Apple has released two new slow-motion selfie (or “slofie”) videos to show off the feature available on the iPhone 11, although consumers still seem sceptical about its uses.

The iPhone 11 is the first Apple device to have a front-facing camera that can shoot slow-motion videos, recording 120 frames per second.

The company’s marketing team is calling the videos “slofies”, although it is just available as “slo-mo” on the device itself.

Apple has applied to trademark the term in the US and its application is currently under examination.

The trademark would specifically limit downloadable software relating to video capture and is presumed to be more a matter of Apple preventing downloadable apps trying to copy the feature.

Consumer reaction to the feature has been sceptical, and as with all of Apple’s uploads YouTube comments on both of the slofie short videos have been turned off.

But on fan sites – which are typically representative of the most committed Apple fans rather than general consumers – the reaction has generally been negative, and not just to these videos but the campaign more generally.

A video of a “group slofie” which the company uploaded to YouTube last December has been watched more than six million times on the video platform.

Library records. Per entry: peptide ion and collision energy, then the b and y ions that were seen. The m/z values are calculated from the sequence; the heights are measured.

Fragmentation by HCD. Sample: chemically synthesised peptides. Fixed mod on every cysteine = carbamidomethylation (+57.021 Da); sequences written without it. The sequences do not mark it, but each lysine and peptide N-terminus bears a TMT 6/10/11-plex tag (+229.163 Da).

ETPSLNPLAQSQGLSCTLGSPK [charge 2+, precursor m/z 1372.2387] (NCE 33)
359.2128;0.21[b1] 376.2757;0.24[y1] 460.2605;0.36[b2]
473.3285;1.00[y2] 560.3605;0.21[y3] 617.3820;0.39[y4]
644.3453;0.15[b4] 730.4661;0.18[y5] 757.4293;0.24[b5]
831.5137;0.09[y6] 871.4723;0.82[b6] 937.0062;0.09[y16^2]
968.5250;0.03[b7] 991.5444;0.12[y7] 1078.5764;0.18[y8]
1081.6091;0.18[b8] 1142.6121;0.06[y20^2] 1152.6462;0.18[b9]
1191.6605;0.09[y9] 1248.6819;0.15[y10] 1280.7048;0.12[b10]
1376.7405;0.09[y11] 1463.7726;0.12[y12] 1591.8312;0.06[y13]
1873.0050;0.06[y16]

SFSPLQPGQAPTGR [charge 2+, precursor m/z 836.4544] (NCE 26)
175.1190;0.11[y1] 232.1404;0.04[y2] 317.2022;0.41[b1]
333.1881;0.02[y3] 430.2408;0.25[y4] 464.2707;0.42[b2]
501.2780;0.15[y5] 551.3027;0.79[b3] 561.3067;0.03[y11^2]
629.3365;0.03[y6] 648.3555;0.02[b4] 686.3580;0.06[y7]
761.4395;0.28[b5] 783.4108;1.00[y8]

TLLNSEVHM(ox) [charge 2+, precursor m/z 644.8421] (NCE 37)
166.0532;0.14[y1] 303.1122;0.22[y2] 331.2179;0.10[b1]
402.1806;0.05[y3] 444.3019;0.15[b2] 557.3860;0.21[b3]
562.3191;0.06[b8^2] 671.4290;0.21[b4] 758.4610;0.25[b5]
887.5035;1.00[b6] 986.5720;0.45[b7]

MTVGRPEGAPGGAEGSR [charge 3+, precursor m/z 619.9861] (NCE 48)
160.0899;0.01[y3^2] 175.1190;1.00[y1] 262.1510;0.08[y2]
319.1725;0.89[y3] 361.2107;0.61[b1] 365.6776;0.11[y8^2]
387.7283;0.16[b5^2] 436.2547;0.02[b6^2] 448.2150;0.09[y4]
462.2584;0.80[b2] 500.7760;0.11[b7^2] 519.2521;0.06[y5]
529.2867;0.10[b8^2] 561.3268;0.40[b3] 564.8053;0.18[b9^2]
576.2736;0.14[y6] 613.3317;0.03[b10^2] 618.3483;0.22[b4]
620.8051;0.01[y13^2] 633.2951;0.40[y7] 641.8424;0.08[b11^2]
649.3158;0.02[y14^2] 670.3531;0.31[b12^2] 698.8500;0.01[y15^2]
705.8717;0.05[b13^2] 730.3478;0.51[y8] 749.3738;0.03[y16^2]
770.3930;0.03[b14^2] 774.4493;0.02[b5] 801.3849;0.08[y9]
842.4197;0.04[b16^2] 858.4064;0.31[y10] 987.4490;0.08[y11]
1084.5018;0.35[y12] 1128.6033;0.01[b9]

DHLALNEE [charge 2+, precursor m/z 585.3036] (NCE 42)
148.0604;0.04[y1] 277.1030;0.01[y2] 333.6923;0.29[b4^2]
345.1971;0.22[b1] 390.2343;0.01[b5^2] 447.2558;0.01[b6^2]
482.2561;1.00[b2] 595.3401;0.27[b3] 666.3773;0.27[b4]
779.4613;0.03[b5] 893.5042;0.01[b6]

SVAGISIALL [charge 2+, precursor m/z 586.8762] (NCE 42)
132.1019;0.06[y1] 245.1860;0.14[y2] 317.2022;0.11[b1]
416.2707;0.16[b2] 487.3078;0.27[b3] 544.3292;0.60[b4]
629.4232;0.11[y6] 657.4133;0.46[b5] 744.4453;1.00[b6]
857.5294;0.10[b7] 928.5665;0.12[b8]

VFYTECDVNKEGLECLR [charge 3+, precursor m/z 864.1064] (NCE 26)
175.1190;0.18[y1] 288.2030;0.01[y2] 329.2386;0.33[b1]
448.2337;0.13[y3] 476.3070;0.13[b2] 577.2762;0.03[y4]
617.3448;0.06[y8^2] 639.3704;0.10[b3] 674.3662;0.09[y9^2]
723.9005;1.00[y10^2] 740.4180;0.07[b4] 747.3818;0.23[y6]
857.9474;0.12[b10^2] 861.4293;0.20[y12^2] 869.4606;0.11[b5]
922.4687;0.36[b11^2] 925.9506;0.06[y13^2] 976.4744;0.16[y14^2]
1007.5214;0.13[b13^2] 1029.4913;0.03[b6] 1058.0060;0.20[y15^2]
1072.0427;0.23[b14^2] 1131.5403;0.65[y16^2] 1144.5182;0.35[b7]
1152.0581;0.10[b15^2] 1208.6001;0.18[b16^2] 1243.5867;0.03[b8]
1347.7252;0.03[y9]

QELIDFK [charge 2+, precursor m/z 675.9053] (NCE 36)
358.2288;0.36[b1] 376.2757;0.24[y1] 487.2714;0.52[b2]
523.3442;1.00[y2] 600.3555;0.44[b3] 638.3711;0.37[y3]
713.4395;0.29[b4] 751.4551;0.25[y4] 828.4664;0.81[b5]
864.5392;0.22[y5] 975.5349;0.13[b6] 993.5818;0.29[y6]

However discussions on Reddit were disparaging, describing the advertising campaign as “infuriating”.

“They keep trying to find a purpose for this gimmick,” wrote one user on the MacRumors forum discussing the snowboarding videos.

Another added: “It’s pretty much what GoPro’s been showing for the last decade. Makes sense for their product. But for a $1,000+ primary phone in the back country? Makes no sense.”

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Others disagreed. “Looked like people just having fun to me,” responded another user.

Apple shares are currently trading at their highest level ever following the signing of a phase one agreement between the US and China.

The surge in share price has left the company valued at just over $1.39tn (£1.07tn) – making it the most valuable company in the world again, although Microsoft is not far behind.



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